Homer Homolog

Homer Homolog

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About HOMER / Homer Homolog:

Homer protein homolog 1 is a neuronal protein. In human beings, the HOMER1 gene decodes homer protein homolog 1 (Homer1).

HOMER Aliases
Homer protein homolog 1 is also known as:
●Homer scaffolding protein

Homer Homolog Structure
Homer1 protein has two terminal domains: the N-terminal EVH1 domain is involved in protein interaction and the C-terminal coiled-coil domain is involved in self-association. There are two primary splice variants: these are short-form, known as Homer1a, and long-form, known as Homer1b and Homer1c. In the Homer1a variant, there is only an EVH1 domain. The long-form variants have both EVH1 and coiled-coil domains. The coiled-coil can be broken down further into two halves, the N-terminal and the C-terminal.
When examined as a whole, the long-form Homer1 protein is said to resemble a dumbbell with two EVH1 domains positioned at the end of a coiled-coil domain.
Mammals have Homer2 and Homer3 proteins, as well as Homer1.

HOMER Function
Homer1 is expressed predominantly in the central nervous system, as well as within periphery tissue, including the kidneys, ovaries, testes, skeletal muscle and heart. Homer1 proteins work like scaffolding that forms clusters. This protein is involved in linking metabotropic glutamate receptors to other effectors to regulate the activity of mGluR.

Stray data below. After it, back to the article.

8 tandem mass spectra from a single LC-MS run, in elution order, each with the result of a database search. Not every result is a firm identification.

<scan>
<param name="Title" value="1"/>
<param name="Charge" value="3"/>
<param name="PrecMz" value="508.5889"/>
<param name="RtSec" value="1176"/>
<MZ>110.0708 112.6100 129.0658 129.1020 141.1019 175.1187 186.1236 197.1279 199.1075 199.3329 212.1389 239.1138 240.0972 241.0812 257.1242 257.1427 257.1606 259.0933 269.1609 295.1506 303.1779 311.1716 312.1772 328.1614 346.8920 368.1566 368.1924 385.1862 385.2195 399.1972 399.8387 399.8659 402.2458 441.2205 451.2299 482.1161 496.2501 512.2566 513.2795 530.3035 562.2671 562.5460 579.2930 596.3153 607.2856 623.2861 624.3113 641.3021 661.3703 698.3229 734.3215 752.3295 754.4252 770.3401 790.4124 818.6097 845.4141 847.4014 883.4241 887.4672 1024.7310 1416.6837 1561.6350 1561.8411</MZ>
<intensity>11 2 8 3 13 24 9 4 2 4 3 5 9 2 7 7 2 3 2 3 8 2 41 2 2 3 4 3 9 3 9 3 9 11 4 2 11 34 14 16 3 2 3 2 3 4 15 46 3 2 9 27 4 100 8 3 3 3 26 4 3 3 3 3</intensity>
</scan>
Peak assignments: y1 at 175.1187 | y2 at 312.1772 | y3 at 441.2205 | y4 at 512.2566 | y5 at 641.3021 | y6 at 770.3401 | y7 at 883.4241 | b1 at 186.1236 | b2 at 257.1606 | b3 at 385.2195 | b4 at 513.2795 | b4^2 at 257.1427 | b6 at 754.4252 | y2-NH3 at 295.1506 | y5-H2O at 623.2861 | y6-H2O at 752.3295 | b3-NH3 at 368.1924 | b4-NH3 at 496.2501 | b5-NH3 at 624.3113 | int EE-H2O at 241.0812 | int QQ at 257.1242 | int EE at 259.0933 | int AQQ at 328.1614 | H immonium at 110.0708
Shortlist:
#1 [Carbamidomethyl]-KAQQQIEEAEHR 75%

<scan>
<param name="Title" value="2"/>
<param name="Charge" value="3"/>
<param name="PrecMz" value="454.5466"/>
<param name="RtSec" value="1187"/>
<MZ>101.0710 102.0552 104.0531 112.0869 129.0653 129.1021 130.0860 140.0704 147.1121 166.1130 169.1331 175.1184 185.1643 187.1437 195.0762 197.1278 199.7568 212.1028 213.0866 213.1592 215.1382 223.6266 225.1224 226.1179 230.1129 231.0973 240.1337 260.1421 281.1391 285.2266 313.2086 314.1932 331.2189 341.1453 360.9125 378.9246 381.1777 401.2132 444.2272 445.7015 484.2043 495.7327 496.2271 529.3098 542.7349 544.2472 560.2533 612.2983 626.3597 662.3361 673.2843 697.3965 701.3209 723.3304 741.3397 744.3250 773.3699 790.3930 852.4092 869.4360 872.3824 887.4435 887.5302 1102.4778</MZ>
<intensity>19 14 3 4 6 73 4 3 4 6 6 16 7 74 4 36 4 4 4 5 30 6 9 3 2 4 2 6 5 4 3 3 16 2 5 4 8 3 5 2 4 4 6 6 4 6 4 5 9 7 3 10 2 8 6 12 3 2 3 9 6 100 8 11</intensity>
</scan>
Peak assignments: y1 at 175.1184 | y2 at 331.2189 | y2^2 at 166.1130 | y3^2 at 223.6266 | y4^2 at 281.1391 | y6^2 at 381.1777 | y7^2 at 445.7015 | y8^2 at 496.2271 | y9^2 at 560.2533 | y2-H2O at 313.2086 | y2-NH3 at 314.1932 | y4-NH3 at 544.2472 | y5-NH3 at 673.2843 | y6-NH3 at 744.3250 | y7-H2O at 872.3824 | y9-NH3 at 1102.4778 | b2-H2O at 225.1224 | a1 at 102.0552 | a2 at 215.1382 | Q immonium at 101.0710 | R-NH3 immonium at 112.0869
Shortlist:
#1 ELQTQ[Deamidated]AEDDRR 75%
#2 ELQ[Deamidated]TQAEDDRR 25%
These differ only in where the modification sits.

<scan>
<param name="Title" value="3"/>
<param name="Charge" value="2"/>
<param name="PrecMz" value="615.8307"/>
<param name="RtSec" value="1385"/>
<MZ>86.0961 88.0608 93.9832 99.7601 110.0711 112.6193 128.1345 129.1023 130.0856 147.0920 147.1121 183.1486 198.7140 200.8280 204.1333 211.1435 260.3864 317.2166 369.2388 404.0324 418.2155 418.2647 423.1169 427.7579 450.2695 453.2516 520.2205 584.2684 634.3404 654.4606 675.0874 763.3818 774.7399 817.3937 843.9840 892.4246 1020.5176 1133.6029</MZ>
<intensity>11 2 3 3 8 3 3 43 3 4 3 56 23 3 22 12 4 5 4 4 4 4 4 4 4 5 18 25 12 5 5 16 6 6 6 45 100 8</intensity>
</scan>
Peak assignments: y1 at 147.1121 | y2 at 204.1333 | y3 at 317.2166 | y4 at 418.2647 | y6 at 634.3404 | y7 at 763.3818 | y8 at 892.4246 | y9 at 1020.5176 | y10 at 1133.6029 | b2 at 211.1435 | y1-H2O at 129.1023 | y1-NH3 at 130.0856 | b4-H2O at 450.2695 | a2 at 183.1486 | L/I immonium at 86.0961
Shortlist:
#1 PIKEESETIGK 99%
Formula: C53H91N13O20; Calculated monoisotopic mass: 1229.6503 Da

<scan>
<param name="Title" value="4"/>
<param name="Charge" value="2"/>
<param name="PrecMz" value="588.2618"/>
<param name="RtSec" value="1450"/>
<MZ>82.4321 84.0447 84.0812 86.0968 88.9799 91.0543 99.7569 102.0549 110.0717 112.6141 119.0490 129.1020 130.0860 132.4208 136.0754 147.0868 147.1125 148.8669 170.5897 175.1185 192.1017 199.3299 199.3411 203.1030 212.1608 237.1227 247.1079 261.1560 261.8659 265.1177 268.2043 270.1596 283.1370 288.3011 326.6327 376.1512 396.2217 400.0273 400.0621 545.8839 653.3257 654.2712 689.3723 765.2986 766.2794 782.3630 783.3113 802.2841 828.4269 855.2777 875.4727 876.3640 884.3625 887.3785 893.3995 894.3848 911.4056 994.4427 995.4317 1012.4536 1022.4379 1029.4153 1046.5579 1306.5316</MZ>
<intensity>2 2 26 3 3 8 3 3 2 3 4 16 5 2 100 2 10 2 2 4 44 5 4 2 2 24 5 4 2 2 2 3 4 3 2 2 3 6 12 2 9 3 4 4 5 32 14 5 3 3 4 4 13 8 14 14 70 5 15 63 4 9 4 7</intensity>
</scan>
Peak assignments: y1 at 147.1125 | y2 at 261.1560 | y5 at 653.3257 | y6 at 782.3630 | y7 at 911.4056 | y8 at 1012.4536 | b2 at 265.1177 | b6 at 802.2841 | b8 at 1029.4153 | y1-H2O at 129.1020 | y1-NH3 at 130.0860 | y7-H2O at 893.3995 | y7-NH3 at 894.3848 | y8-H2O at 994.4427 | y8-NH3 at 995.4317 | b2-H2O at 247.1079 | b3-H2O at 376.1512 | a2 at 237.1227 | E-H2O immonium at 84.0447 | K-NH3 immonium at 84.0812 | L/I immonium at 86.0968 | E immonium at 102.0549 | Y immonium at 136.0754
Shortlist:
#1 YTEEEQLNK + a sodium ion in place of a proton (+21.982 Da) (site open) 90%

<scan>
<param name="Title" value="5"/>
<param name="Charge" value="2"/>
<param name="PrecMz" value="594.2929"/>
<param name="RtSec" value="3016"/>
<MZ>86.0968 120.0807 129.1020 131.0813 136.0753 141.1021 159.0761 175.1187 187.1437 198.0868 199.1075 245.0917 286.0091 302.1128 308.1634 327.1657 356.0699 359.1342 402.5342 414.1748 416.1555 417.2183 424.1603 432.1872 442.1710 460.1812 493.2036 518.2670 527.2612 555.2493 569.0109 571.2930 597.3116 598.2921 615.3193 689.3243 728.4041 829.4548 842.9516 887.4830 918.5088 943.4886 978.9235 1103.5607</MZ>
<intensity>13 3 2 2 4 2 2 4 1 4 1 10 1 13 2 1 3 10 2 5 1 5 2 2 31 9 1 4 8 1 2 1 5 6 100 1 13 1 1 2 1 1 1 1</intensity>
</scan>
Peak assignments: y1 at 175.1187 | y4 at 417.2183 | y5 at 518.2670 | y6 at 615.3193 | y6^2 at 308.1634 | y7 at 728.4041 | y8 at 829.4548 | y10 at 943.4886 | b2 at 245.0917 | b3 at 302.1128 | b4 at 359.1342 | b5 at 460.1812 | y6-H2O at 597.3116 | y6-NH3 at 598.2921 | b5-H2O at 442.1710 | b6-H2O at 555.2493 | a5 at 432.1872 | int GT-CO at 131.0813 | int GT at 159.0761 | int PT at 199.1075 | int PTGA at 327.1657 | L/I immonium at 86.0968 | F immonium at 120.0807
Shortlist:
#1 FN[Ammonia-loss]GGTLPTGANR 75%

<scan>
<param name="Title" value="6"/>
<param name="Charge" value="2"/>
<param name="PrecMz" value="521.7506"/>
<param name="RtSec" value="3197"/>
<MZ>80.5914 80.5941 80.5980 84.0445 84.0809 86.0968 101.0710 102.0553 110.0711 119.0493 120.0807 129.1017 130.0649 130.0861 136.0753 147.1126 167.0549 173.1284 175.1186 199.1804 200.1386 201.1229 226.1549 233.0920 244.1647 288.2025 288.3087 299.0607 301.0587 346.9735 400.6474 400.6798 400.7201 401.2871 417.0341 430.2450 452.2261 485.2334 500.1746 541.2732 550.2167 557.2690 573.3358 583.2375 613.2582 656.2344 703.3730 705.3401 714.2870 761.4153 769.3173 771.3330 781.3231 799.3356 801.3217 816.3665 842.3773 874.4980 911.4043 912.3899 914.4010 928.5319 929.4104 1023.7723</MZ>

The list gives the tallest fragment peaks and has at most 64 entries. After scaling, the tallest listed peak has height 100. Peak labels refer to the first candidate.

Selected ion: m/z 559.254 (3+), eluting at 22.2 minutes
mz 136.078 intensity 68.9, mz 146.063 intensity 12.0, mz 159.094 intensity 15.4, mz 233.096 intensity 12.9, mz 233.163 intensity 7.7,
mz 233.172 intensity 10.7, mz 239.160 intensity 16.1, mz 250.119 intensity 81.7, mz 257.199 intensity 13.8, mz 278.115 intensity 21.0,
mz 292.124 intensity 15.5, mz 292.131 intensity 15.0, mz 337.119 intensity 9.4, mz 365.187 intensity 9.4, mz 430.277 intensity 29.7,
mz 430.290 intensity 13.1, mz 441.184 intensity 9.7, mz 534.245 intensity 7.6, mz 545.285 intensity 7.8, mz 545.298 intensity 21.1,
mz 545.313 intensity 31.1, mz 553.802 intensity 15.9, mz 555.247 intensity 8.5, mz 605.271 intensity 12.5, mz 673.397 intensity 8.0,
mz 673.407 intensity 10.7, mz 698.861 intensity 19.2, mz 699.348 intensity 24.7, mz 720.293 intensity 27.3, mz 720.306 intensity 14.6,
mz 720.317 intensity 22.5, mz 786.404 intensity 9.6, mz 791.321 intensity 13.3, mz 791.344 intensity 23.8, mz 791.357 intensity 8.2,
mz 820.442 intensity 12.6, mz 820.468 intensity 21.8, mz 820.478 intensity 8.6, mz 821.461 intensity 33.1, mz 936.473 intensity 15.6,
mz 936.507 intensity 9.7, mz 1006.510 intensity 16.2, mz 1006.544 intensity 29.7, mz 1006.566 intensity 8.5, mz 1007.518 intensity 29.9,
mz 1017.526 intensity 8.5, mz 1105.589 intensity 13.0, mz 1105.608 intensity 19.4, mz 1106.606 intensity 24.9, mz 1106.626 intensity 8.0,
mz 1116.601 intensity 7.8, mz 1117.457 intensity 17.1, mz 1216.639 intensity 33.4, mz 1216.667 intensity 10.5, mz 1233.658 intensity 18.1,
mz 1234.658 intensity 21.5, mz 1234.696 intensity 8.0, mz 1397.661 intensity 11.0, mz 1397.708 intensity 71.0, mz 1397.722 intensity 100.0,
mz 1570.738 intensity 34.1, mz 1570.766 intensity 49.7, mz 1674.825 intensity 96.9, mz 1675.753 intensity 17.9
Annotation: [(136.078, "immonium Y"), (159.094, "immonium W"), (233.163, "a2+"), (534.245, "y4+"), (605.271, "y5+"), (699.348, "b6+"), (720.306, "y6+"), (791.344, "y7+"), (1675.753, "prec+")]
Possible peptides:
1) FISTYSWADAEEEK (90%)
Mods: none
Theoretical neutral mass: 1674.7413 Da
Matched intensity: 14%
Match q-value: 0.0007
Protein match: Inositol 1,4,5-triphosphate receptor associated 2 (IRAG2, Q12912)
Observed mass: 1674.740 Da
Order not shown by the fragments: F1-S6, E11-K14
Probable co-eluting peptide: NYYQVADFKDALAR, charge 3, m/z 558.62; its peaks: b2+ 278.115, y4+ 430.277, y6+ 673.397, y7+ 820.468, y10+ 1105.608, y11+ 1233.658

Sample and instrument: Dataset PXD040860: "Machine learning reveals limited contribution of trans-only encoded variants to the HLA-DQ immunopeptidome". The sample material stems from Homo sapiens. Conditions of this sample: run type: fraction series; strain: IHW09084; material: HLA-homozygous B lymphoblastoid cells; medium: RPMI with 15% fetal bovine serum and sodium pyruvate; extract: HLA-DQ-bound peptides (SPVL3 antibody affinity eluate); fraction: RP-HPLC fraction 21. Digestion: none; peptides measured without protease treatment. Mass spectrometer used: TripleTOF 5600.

EVH1 domain interacts with PPXXF, which is found in a host of receptors, including group 1 metabotropic glutamate receptor, IP3 receptors, Shank, transient receptor potential canonical family channels, ryanodine receptors, drebrin and dynamin3. Long-form Homer1 proteins cross-link different proteins.
Neuronal activity triggers the expression of Homer1a while Homer1b and Homer1c are constitutive. Homer1a is known as an immediate early gene and it can perform as a negative actor that blocks interaction between long-forms and their ligand proteins. Short-form Homer1 protein is therefore able to shrink dendritic structure. It is also part of the mechanism of homeostatic plasticity, which reduces activity when input rises too steeply. Coiled-coil interaction with Cdc42 prevents Cdc42 activity to reform dendritic spine structure.